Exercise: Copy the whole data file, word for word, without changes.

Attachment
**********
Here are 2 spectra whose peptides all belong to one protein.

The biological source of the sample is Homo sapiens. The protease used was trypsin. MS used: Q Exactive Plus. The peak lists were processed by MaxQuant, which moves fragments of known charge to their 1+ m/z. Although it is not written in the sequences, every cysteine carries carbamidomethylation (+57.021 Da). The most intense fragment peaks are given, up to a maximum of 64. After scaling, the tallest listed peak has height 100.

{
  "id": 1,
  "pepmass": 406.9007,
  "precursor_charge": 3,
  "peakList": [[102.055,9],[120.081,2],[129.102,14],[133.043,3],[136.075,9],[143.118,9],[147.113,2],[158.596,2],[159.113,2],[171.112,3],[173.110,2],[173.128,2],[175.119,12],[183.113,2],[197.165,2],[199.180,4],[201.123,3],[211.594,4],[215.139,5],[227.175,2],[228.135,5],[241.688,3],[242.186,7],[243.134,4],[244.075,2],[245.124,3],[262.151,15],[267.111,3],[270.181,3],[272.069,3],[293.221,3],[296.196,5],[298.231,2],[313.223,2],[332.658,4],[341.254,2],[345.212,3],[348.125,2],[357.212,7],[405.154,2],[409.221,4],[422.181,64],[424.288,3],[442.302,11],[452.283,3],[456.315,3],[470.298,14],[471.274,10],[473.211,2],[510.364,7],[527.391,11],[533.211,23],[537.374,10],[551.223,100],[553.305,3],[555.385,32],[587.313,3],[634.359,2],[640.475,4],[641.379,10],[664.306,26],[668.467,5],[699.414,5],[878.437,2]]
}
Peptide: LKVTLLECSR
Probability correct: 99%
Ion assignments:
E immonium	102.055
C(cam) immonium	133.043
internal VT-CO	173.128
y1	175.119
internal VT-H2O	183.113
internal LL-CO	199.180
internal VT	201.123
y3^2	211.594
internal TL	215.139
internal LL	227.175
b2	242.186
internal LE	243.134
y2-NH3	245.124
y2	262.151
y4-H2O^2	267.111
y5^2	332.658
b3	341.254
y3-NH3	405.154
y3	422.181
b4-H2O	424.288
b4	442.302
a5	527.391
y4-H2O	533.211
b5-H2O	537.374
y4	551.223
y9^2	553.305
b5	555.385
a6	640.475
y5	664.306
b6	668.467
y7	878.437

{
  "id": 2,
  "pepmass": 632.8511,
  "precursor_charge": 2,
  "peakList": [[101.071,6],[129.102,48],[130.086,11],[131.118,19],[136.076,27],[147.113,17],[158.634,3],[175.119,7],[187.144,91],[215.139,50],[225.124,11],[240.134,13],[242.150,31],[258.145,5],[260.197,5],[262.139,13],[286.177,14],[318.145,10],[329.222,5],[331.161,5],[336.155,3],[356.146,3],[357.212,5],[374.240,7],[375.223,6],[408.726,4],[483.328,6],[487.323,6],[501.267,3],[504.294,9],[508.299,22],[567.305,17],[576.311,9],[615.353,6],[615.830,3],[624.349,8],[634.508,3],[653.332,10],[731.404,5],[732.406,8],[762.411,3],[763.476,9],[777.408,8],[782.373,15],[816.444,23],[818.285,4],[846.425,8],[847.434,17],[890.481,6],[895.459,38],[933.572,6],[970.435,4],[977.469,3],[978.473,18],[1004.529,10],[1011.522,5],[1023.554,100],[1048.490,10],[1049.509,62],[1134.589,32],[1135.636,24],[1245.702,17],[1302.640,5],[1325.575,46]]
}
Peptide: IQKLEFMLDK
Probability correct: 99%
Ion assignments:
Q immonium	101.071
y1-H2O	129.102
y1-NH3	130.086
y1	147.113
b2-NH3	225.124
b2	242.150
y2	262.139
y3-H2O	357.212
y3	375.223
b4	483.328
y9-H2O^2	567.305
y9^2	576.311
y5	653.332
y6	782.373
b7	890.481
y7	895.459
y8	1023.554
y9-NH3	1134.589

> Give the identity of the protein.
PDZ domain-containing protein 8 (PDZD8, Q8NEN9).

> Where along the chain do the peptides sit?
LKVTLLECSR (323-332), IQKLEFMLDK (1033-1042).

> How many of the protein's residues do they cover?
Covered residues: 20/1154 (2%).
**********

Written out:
Here are 2 spectra whose peptides all belong to one protein.

The biological source of the sample is Homo sapiens. The protease used was trypsin. MS used: Q Exactive Plus. The peak lists were processed by MaxQuant, which moves fragments of known charge to their 1+ m/z. Although it is not written in the sequences, every cysteine carries carbamidomethylation (+57.021 Da). The most intense fragment peaks are given, up to a maximum of 64. After scaling, the tallest listed peak has height 100.

{
  "id": 1,
  "pepmass": 406.9007,
  "precursor_charge": 3,
  "peakList": [[102.055,9],[120.081,2],[129.102,14],[133.043,3],[136.075,9],[143.118,9],[147.113,2],[158.596,2],[159.113,2],[171.112,3],[173.110,2],[173.128,2],[175.119,12],[183.113,2],[197.165,2],[199.180,4],[201.123,3],[211.594,4],[215.139,5],[227.175,2],[228.135,5],[241.688,3],[242.186,7],[243.134,4],[244.075,2],[245.124,3],[262.151,15],[267.111,3],[270.181,3],[272.069,3],[293.221,3],[296.196,5],[298.231,2],[313.223,2],[332.658,4],[341.254,2],[345.212,3],[348.125,2],[357.212,7],[405.154,2],[409.221,4],[422.181,64],[424.288,3],[442.302,11],[452.283,3],[456.315,3],[470.298,14],[471.274,10],[473.211,2],[510.364,7],[527.391,11],[533.211,23],[537.374,10],[551.223,100],[553.305,3],[555.385,32],[587.313,3],[634.359,2],[640.475,4],[641.379,10],[664.306,26],[668.467,5],[699.414,5],[878.437,2]]
}
Peptide: LKVTLLECSR
Probability correct: 99%
Ion assignments:
E immonium	102.055
C(cam) immonium	133.043
internal VT-CO	173.128
y1	175.119
internal VT-H2O	183.113
internal LL-CO	199.180
internal VT	201.123
y3^2	211.594
internal TL	215.139
internal LL	227.175
b2	242.186
internal LE	243.134
y2-NH3	245.124
y2	262.151
y4-H2O^2	267.111
y5^2	332.658
b3	341.254
y3-NH3	405.154
y3	422.181
b4-H2O	424.288
b4	442.302
a5	527.391
y4-H2O	533.211
b5-H2O	537.374
y4	551.223
y9^2	553.305
b5	555.385
a6	640.475
y5	664.306
b6	668.467
y7	878.437

{
  "id": 2,
  "pepmass": 632.8511,
  "precursor_charge": 2,
  "peakList": [[101.071,6],[129.102,48],[130.086,11],[131.118,19],[136.076,27],[147.113,17],[158.634,3],[175.119,7],[187.144,91],[215.139,50],[225.124,11],[240.134,13],[242.150,31],[258.145,5],[260.197,5],[262.139,13],[286.177,14],[318.145,10],[329.222,5],[331.161,5],[336.155,3],[356.146,3],[357.212,5],[374.240,7],[375.223,6],[408.726,4],[483.328,6],[487.323,6],[501.267,3],[504.294,9],[508.299,22],[567.305,17],[576.311,9],[615.353,6],[615.830,3],[624.349,8],[634.508,3],[653.332,10],[731.404,5],[732.406,8],[762.411,3],[763.476,9],[777.408,8],[782.373,15],[816.444,23],[818.285,4],[846.425,8],[847.434,17],[890.481,6],[895.459,38],[933.572,6],[970.435,4],[977.469,3],[978.473,18],[1004.529,10],[1011.522,5],[1023.554,100],[1048.490,10],[1049.509,62],[1134.589,32],[1135.636,24],[1245.702,17],[1302.640,5],[1325.575,46]]
}
Peptide: IQKLEFMLDK
Probability correct: 99%
Ion assignments:
Q immonium	101.071
y1-H2O	129.102
y1-NH3	130.086
y1	147.113
b2-NH3	225.124
b2	242.150
y2	262.139
y3-H2O	357.212
y3	375.223
b4	483.328
y9-H2O^2	567.305
y9^2	576.311
y5	653.332
y6	782.373
b7	890.481
y7	895.459
y8	1023.554
y9-NH3	1134.589

> Give the identity of the protein.
PDZ domain-containing protein 8 (PDZD8, Q8NEN9).

> Where along the chain do the peptides sit?
LKVTLLECSR (323-332), IQKLEFMLDK (1033-1042).

> How many of the protein's residues do they cover?
Covered residues: 20/1154 (2%).